There is a new IRS Form 1099-NEC (Non-employee Compensation) for taxpayers to report non-employee compensation paid or received in the course of their trade or business. Starting in tax year 2020, taxpayers must complete this form to report any payment of $600 or more they make to an individual or business in the course of their trade or business. Note, though, there is no requirement to report personal payments (e.g., payments unrelated to a trade or a business); the requirement covers only payments made in the course of your trade or business.
Typically, payers must file Form 1099-NEC by January 31st (note that for 2020 tax returns, the due date is February 1, 2021). There is no automatic 30-day extension to file a Form 1099-NEC, but an extension may be available under certain hardship conditions.
Non-employee compensation may be subject to backup withholding (see below) if either: (a) a payee has not provided a taxpayer identification number (TIN) to the payer; or (b) the IRS notifies the payer that the TIN provided was incorrect.
A Taxpayer Identification Number (TIN) can be one of the following numbers:
Individual taxpayer identification; or
Adoption taxpayer identification.
What is Backup Withholding (BWH)?
If you are a taxpayer receiving certain types of income payments, the IRS requires the person or business paying these payments to report them on an information return (e.g., Forms 1099 or W-2G). The person or business paying you does not generally withhold taxes from these types of payments because it is assumed that you will report and pay taxes on this income when you file your federal income tax return. But there are situations when the payer is required to withhold a certain percentage (currently 24%) of the income to ensure the IRS receives the tax due on this income. This is known as Backup Withholding.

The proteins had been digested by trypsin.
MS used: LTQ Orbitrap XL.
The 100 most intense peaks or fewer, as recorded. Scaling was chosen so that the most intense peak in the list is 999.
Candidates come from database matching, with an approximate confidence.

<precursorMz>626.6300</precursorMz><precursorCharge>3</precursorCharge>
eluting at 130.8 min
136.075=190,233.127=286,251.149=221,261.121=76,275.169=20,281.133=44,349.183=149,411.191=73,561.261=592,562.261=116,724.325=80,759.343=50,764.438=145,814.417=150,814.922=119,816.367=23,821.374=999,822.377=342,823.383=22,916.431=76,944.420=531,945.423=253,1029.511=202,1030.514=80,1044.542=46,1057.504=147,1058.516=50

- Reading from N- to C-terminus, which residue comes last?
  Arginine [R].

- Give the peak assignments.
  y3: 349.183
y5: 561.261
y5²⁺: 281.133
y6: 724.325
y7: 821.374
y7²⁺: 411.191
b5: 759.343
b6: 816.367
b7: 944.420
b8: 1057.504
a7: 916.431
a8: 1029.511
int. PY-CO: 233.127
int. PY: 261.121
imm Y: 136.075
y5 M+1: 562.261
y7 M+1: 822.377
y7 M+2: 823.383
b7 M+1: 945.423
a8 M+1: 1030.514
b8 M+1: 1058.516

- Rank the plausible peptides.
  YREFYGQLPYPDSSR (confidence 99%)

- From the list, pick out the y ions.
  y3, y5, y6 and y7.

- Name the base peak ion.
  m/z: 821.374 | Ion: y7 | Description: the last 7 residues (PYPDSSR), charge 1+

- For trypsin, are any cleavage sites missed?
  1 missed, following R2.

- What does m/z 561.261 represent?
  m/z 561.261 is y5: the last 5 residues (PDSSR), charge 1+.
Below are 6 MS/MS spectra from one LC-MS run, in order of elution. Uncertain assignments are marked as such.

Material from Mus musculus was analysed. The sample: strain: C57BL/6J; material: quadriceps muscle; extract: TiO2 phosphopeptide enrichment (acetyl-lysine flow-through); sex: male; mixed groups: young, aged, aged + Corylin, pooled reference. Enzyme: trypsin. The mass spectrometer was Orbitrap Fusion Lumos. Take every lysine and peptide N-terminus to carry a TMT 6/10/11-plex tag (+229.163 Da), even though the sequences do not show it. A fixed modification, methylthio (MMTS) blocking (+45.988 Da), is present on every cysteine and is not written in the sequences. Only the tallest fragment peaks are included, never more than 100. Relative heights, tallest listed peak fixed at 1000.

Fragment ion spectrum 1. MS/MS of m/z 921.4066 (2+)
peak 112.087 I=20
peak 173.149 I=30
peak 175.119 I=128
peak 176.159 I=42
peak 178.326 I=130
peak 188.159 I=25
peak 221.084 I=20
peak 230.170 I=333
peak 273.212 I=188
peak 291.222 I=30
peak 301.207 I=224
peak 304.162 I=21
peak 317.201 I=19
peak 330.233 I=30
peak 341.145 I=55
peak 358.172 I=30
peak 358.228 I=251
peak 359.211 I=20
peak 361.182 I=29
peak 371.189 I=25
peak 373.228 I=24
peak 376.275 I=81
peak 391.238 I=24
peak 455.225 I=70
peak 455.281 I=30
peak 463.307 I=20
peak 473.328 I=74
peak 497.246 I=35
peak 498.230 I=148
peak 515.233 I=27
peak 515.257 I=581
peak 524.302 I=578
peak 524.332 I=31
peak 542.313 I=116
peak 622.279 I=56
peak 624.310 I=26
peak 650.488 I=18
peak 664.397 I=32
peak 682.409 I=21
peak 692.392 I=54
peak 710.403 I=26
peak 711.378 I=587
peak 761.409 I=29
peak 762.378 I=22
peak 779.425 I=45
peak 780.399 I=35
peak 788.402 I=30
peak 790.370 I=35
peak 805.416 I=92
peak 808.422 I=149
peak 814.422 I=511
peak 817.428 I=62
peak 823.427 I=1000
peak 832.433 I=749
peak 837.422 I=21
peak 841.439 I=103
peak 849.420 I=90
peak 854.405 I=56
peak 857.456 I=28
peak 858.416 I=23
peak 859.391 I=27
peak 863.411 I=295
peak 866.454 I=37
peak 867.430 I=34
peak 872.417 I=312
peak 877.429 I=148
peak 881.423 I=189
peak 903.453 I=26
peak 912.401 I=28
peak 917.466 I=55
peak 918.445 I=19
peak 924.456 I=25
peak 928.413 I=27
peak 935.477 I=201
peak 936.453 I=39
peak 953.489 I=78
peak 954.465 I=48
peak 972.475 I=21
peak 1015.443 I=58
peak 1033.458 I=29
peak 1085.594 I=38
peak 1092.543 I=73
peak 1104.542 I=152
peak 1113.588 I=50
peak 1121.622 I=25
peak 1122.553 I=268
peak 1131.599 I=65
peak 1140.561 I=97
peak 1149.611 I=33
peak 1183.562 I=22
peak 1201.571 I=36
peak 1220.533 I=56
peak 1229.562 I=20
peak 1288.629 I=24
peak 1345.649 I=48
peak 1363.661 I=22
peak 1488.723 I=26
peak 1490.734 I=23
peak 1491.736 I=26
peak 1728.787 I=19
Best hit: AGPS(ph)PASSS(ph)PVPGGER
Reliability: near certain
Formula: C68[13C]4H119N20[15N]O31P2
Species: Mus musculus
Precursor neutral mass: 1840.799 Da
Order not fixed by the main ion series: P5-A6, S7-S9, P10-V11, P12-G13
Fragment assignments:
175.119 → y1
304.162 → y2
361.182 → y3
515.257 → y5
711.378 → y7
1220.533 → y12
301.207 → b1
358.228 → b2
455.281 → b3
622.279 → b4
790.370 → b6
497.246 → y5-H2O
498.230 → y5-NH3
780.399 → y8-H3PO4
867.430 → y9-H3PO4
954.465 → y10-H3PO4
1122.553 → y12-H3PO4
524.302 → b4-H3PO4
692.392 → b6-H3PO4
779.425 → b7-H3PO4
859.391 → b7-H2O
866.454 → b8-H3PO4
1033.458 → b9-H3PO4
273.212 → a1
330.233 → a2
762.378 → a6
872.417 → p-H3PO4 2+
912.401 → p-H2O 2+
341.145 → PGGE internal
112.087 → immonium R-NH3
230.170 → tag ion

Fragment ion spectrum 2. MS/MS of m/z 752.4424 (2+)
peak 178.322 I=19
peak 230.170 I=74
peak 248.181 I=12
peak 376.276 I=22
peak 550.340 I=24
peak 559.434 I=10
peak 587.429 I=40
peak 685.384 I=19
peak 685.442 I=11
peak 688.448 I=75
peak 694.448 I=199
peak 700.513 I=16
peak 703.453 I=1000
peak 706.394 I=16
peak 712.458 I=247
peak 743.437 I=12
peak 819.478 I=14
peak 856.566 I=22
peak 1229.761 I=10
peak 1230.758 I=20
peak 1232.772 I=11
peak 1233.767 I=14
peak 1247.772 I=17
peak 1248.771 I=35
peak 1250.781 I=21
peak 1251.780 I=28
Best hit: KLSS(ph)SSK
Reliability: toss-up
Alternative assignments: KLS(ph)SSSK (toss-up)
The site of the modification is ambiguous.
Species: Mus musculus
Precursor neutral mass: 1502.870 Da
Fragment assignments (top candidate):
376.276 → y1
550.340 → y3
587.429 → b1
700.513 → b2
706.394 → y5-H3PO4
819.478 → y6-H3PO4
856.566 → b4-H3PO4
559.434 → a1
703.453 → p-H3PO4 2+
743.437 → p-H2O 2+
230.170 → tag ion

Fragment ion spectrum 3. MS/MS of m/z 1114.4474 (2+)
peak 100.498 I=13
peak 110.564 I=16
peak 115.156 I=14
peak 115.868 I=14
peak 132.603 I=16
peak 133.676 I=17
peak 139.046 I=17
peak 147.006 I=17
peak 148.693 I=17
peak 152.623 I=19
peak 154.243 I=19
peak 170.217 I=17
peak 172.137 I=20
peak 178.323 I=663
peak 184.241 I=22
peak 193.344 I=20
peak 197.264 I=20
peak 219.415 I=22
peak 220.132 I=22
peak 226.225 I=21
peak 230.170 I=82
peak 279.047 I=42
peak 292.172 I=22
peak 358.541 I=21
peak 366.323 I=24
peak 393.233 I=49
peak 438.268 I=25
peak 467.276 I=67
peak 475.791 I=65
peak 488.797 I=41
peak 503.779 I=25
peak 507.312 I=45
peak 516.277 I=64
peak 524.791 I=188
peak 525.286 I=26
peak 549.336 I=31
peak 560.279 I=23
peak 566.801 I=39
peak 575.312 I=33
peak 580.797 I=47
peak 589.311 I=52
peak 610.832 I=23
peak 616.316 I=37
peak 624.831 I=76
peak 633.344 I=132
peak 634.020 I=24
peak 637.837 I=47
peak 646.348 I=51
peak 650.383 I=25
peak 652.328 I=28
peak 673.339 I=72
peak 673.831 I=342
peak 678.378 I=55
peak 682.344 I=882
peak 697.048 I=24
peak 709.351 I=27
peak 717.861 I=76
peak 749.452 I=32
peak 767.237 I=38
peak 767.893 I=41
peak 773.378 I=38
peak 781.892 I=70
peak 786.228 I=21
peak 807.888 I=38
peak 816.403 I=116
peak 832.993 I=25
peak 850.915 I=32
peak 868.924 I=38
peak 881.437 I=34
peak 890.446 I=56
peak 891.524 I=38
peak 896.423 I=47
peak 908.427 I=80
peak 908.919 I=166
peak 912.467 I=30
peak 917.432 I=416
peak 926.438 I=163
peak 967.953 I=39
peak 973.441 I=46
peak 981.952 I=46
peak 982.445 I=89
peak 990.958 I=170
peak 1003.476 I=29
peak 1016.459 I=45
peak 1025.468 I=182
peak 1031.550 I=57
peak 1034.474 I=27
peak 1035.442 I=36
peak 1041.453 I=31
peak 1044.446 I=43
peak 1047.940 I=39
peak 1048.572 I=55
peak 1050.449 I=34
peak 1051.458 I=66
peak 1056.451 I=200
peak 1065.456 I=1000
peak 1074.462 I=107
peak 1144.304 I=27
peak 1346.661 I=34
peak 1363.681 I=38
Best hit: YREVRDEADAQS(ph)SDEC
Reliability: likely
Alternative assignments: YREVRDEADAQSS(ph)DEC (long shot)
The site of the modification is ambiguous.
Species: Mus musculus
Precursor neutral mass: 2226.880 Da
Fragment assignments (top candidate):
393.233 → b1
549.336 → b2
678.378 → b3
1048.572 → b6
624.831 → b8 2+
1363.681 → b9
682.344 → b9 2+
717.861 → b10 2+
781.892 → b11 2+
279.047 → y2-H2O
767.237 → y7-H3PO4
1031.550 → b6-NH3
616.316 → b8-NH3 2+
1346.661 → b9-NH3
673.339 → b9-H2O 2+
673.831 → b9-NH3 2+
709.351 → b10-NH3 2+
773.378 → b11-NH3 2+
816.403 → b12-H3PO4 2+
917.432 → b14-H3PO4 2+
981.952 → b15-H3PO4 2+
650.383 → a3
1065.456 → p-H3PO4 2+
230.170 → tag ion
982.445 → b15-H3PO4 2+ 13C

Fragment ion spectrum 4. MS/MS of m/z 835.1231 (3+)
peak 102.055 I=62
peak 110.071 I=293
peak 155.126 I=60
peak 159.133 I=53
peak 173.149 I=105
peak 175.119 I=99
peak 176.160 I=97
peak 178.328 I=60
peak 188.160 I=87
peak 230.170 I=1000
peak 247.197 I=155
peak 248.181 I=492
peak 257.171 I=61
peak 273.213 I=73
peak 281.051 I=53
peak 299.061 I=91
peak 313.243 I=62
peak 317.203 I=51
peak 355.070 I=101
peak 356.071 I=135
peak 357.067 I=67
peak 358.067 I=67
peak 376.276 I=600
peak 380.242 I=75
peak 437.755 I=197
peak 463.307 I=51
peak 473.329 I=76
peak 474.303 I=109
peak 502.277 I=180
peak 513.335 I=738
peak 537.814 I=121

For more information, see the following resources:
About the Author
Attorney Jordan D. Howlette is the President of MyTaxRights, LLC and the managing-member of JD Howlette Law, LLC, a civil litigation firm that represents individuals and businesses involved in tax disputes with the IRS, the United States Department of Justice (DOJ), and various state departments of revenue. A former trial attorney with the DOJ’s Tax Division, Jordan leverages his extensive background in tax litigation to educate others about their federal tax rights and responsibilities. Each tax season, Jordan also volunteers as a tax coach with the Center for the Advancement of Tax Equity, where he teaches others how to self-prepare and file their taxes through the non-profit's free tax clinics.